Watching a bright star disappearing or reappearing from occultation behind the Moon’s limb is always an exciting observation to make. If you’ve not yet seen this happen then back-to-back events involving two of the brightest stars to be occulted this year, provide good opportunities for you to break your duck.
On 1/2 September (Wednesday evening/Thursday morning), Mebsuta (epsilon Geminorum) takes centre stage, reappearing at the Moon’s dark limb. On the following night, 2/3 September (Thursday evening/Friday morning), it’s the turn of kappa Geminorum in the spotlight when you can observe both its disappearance and reappearance. All you need to enjoy both events is a humble pair of 10 x 50 binoculars, find yourself an observing location with a clear view of the horizon from the north-east around to the east and not mind losing a bit of sleep.
In the early hours of 2 September, the Moon is a waning, 24.5-day-old crescent when it rises in Gemini at about 12.30am BST. At between about 1.08am and 1.18am BST (later timings occur progressively further north), the Moon blots out magnitude +2.9 Mebsuta at the bright lunar limb, though this may prove tough to see as the pair are at a lowly altitude of between four and eight degrees (the Moon appears higher in the sky the further north you go). Just under an hour later, at between 2.00am and 02.11am BST, Mebsuta peeks out from behind the Moon’s dark limb. By this time our satellite has climbed to between around eight and thirteen degrees.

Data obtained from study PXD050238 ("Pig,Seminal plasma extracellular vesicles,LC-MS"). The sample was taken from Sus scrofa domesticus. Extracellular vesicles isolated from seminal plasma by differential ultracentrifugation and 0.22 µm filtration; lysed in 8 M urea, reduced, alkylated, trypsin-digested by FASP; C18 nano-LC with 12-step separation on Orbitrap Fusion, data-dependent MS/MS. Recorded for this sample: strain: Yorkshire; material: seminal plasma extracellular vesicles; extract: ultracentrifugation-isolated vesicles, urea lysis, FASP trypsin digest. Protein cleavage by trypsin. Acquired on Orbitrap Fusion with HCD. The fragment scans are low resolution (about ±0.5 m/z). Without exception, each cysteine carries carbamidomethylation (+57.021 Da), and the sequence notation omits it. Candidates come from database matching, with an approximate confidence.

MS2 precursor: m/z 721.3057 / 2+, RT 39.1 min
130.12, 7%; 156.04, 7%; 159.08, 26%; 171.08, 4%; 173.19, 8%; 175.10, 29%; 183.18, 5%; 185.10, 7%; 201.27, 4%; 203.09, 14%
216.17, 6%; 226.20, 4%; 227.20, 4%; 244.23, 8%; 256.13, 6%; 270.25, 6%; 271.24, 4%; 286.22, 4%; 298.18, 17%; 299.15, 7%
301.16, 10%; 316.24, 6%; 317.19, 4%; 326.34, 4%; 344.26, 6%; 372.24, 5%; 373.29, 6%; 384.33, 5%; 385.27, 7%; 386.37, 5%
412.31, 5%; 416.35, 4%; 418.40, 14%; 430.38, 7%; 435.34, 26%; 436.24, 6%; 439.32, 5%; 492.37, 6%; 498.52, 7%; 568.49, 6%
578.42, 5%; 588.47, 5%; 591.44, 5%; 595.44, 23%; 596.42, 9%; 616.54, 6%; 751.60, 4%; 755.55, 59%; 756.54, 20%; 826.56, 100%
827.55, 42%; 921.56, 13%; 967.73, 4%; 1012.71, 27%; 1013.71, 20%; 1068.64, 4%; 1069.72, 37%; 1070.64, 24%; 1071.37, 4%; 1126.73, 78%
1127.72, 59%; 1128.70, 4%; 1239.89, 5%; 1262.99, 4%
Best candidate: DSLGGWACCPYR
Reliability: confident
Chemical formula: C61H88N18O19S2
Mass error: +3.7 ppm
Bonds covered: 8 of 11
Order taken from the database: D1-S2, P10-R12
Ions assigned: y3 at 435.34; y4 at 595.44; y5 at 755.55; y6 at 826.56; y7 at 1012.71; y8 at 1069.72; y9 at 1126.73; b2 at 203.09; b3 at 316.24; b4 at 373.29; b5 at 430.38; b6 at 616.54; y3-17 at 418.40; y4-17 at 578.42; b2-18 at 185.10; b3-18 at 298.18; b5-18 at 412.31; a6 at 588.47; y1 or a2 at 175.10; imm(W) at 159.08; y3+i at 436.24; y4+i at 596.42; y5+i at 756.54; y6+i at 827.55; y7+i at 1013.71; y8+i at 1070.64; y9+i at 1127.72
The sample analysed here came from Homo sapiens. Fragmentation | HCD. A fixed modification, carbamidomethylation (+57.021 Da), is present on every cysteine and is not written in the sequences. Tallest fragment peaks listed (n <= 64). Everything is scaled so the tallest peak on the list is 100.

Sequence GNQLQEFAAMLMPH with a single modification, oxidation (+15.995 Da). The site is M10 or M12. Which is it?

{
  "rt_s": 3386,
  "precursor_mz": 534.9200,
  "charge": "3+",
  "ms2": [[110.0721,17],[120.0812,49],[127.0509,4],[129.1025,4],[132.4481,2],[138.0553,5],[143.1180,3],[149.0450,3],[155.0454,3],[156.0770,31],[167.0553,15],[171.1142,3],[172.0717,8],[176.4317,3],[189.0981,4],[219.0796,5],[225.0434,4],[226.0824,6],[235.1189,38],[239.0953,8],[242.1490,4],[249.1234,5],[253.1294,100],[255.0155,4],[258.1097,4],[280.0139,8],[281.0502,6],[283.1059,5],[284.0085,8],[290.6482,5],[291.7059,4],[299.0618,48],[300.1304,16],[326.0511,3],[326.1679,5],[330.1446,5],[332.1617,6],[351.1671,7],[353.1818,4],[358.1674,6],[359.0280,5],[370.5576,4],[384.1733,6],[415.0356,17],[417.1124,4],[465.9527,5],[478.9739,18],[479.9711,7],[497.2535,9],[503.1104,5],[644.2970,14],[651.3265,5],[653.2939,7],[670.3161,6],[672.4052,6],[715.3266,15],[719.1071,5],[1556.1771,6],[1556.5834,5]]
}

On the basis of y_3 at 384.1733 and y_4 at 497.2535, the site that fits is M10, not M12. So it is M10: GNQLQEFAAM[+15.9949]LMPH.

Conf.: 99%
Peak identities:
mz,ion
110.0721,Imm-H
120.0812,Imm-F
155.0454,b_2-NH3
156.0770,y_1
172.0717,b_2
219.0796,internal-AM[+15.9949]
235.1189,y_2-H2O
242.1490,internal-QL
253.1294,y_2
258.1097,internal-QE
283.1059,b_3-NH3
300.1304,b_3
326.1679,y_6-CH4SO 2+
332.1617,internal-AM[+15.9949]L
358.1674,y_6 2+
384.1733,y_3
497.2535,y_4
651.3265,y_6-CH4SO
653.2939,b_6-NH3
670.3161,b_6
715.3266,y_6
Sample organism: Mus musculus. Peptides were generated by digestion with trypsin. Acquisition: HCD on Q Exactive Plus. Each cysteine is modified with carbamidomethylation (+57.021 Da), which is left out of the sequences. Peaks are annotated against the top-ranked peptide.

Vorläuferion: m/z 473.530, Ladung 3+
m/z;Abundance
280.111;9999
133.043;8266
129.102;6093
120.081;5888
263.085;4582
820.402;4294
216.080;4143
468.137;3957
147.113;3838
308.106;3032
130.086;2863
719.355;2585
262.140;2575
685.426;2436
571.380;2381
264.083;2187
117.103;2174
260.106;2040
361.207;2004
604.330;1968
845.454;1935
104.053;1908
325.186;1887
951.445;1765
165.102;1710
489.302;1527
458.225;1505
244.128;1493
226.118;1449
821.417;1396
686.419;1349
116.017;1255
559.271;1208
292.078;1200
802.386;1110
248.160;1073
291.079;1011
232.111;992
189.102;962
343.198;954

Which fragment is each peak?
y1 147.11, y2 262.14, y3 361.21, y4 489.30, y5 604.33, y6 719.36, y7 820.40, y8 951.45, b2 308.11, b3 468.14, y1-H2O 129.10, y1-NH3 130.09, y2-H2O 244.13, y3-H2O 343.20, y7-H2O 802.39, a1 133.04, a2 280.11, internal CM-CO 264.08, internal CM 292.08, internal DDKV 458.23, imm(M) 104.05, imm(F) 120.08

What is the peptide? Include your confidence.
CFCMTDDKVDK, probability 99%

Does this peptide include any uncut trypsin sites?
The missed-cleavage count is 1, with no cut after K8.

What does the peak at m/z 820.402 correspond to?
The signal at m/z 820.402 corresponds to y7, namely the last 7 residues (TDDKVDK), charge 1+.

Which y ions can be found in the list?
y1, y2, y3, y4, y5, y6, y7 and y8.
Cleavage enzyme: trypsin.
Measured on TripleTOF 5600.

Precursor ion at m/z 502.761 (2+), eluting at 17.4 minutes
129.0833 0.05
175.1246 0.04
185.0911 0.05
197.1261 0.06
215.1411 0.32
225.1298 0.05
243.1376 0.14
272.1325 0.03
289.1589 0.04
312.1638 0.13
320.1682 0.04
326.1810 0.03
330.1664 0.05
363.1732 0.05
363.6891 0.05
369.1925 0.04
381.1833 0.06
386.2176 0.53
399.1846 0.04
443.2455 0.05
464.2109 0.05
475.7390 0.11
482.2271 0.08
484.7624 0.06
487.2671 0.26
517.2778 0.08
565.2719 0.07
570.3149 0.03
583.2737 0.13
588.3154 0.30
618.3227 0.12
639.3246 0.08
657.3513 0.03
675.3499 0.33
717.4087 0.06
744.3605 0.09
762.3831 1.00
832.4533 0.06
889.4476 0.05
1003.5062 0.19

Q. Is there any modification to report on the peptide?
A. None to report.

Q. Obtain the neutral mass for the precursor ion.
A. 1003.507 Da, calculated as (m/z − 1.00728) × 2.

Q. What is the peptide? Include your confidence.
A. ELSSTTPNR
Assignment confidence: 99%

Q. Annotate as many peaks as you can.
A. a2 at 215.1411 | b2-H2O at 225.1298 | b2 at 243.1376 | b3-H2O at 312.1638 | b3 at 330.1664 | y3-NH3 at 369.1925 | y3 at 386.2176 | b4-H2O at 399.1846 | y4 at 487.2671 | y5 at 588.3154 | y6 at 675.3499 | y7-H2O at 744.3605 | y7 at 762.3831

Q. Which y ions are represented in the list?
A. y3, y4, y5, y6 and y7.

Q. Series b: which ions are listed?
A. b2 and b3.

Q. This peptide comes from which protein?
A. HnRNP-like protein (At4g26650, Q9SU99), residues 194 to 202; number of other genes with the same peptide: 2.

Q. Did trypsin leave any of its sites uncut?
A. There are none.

Next morning, on 3 September, magnitude +3.5 kappa Geminorum disappears at the Moon’s bright limb between 3.37am and 3.47am BST, with the Moon lying at a much more favourable altitude of between 13 and 18 degrees. About an hour later, at between 4.41am and 4.47am BST, kappa emerges at the Moon’s dark limb at an altitude of between 21 and 26 degrees.